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Gene Therapy Safe and Effective for Chest Pain

WebMD Health News

Feb. 25, 2002 -- Gene therapy, in which the genes for growth factors are transferred into the oxygen-starved hearts of people with angina, eases their debilitating chest pain and allows them to exercise longer, according to results of the first clinical trial of gene therapy.

When blood vessels to the heart become blocked, not enough oxygen-rich blood gets to the heart tissue. This causes chest pain, known as angina, especially during physical exertion. At first, the body compensates for the reduced blood flow by creating many tiny vessels to help take up the slack. But for some reason, this response, called angiogenesis -- the formation of new blood vessels -- doesn't last. Triggering angiogenesis with medicine has been tricky.

"There is no product approved to stimulate the growth of new blood vessels," says study author Cindy Grines, MD, director of the cardiac catheterization laboratories and the interventional cardiology training program at William Beaumont Hospital in Royal Oak, Mich. "We think the growth factor gene used here restarts this natural process. This is a completely new and different approach."

Scientists have long been searching for ways to induce angiogenesis, but until now, they haven't had much luck. When they injected angina patients' hearts with growth proteins (that cause the growth of blood vessels and the product of growth factor genes), the results didn't last. The body quickly used up the proteins and the effect was lost.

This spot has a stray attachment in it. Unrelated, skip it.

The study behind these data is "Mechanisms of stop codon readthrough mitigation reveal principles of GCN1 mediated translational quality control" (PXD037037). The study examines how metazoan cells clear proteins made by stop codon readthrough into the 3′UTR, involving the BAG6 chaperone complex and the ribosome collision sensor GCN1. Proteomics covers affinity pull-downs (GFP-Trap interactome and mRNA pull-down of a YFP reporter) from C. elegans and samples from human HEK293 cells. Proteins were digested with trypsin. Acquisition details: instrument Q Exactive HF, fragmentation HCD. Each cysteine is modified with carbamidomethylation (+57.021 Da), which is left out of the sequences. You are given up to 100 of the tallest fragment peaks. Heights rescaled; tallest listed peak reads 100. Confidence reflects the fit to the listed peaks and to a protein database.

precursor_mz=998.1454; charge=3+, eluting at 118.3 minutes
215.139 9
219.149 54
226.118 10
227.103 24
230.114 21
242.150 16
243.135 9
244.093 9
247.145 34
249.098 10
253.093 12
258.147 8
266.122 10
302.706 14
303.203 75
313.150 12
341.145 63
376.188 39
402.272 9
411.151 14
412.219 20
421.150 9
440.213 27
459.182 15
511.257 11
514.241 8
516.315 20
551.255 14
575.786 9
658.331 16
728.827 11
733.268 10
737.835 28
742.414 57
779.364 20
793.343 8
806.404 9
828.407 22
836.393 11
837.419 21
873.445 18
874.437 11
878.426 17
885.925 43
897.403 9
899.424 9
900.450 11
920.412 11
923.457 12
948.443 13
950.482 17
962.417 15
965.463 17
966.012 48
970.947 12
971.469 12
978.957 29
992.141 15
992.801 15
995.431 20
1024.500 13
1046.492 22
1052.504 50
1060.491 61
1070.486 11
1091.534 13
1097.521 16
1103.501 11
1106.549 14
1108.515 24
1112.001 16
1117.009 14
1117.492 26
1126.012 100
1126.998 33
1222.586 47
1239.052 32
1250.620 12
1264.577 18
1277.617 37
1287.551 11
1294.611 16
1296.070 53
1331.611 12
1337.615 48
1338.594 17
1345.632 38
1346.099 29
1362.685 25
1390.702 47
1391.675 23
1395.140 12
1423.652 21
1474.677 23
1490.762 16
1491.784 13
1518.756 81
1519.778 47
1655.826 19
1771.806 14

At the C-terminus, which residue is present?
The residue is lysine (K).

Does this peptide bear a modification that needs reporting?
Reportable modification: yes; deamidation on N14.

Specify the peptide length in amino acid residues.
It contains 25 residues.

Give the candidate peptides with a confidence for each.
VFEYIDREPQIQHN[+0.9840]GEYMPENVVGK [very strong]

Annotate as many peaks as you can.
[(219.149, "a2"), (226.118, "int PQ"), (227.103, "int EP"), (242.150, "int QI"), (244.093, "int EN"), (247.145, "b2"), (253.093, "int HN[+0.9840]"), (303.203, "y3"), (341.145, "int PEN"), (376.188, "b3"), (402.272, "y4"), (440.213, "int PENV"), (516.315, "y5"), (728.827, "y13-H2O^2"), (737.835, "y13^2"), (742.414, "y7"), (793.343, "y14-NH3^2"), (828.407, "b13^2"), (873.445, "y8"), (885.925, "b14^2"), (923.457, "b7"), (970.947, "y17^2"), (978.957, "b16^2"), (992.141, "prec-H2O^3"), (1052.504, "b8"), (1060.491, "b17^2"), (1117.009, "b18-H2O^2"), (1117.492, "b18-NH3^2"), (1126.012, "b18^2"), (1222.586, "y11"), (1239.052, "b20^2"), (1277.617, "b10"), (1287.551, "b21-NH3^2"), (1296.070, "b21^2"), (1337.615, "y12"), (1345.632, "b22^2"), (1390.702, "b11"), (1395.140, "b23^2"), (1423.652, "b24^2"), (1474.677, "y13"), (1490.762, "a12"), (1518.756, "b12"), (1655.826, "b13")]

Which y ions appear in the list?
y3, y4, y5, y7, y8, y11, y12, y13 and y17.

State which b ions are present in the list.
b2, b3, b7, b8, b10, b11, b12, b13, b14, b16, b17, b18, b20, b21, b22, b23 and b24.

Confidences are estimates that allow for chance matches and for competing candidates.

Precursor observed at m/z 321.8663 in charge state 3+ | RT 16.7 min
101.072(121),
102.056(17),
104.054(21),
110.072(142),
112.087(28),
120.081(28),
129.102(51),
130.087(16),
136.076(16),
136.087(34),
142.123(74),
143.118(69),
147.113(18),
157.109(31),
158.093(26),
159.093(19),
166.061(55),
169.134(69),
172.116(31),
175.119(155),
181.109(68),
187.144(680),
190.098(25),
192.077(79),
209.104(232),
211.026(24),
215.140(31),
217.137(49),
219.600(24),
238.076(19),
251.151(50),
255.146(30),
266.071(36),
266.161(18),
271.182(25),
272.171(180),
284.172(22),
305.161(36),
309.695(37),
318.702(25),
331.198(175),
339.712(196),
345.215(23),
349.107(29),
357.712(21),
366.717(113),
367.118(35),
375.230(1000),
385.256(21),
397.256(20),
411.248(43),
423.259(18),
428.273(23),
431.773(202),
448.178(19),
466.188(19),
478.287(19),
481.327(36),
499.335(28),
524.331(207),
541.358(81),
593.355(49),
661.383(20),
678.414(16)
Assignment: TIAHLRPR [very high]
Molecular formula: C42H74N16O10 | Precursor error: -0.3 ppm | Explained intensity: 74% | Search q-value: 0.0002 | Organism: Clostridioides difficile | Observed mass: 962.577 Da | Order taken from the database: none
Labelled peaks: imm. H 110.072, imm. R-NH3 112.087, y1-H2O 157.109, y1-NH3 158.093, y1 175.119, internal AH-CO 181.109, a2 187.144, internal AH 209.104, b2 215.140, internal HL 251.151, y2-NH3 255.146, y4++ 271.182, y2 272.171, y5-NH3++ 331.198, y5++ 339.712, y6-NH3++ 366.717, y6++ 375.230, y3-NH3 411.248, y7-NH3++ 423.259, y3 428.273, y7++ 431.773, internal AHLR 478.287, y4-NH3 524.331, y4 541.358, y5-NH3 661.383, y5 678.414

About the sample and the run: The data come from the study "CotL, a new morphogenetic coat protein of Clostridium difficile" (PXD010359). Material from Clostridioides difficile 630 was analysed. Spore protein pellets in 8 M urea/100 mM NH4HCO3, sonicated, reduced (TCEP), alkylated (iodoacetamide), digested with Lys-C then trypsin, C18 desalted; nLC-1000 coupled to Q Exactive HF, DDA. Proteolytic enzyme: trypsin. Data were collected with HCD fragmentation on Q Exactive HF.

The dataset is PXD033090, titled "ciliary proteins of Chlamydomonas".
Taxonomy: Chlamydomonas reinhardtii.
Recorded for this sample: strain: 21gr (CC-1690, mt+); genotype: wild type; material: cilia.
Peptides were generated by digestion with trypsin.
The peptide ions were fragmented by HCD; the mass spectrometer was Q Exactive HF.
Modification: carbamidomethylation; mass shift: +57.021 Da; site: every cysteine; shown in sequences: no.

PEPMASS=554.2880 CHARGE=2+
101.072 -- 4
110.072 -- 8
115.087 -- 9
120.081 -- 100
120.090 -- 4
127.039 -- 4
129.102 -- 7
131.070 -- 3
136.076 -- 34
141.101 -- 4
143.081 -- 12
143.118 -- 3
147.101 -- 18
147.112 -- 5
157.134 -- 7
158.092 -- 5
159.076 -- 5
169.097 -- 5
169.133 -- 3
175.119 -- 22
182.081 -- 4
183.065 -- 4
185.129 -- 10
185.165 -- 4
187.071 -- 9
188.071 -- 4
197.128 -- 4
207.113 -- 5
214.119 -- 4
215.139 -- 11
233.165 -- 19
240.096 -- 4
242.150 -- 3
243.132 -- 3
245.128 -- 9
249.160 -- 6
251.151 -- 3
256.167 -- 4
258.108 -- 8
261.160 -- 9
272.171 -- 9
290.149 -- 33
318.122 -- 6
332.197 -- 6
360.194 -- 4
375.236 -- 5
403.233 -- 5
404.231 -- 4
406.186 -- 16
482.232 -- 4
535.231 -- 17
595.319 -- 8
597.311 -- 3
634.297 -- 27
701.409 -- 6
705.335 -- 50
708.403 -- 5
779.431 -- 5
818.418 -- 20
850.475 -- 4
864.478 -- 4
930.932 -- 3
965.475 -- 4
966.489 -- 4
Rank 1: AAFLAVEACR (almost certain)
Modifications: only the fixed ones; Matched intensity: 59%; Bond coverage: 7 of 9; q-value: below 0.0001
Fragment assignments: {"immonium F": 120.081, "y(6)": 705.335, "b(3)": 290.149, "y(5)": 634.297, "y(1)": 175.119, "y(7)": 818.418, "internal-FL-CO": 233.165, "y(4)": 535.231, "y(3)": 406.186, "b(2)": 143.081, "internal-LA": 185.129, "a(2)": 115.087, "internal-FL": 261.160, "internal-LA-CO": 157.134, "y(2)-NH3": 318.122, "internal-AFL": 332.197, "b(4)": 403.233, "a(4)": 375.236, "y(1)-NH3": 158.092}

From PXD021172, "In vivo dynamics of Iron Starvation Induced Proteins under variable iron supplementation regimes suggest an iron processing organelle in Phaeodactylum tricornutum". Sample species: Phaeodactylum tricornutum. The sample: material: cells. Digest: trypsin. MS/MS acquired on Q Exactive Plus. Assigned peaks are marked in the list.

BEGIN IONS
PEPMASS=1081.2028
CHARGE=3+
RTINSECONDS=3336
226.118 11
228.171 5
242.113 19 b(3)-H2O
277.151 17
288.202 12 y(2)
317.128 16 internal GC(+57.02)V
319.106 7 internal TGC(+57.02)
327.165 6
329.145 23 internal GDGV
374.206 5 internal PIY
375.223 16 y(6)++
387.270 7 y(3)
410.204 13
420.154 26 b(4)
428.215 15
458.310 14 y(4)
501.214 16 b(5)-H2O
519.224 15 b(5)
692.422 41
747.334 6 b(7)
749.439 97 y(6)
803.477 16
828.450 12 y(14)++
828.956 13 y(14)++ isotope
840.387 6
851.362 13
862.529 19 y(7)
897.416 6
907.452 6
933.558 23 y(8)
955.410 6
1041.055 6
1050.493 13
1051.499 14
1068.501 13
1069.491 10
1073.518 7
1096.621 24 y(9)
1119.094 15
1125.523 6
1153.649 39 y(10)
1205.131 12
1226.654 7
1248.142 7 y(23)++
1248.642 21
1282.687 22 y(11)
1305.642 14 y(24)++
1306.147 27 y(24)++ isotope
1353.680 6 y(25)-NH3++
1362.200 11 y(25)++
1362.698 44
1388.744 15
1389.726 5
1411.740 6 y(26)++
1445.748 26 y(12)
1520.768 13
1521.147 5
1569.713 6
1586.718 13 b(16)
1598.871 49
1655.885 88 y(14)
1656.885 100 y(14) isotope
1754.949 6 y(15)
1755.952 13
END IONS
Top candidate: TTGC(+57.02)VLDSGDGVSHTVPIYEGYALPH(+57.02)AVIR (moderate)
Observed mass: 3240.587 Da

In this most recent study, Grines' team injected 60 heart disease patients with the gene that makes growth protein, rather than the protein itself. Nineteen volunteers received a placebo injection. The men and women averaged 60 years old. About half had already had a heart attack, and a quarter had had bypass surgery to treat heart disease. Most had suffered from angina for several years.

Each patient underwent treadmill testing to see how long he or she could walk. Four weeks into the study, patients who'd received the growth gene were able to walk 1.3 minutes longer than they originally had, compared with an improvement of only 0.7 minutes for patients who'd received the placebo. What's more, the sickest patients showed the most dramatic improvements.

According to Grines, the patients' heart muscles were able to incorporate the gene, churning out blood-vessel generating proteins for several weeks.

"The results of this study are very encouraging because the response that we saw was far in excess of what we would have expected," says study co-author Robert L. Engler, MD, a cardiologist at the Veterans Administration San Diego Health Care System. Our estimate was that we would have needed a lot more patients to detect any effect," he says in a news release.

Still, the researchers say, to show effectiveness, these results need to be replicated in a much larger group of patients. That large-scale trial is already under way at 100 U.S. centers.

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